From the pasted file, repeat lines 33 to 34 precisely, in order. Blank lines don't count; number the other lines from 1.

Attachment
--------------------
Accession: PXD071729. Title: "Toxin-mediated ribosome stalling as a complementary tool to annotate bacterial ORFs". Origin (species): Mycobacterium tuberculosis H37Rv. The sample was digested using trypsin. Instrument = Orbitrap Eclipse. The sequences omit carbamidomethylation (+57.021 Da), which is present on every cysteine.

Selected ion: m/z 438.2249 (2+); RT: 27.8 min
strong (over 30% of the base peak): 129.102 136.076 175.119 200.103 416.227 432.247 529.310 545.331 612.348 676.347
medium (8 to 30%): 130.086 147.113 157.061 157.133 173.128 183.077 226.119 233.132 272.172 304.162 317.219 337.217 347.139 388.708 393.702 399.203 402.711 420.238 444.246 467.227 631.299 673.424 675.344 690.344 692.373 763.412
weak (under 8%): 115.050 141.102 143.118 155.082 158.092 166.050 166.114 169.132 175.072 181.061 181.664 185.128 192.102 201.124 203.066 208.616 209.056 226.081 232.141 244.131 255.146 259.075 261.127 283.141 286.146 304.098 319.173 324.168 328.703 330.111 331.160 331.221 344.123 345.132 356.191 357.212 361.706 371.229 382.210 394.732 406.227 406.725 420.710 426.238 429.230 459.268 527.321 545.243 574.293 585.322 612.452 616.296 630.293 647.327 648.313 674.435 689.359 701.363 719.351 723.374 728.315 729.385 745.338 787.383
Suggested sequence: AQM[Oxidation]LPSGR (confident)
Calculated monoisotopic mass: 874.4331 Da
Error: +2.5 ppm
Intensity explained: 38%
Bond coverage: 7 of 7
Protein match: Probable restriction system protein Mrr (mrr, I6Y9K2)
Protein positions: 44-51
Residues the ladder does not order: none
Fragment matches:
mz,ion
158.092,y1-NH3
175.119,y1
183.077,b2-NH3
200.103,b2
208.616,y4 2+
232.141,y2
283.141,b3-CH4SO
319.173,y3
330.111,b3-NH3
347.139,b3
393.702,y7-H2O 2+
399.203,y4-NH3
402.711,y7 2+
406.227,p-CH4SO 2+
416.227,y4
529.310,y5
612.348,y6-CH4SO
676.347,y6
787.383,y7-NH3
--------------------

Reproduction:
676.347,y6
787.383,y7-NH3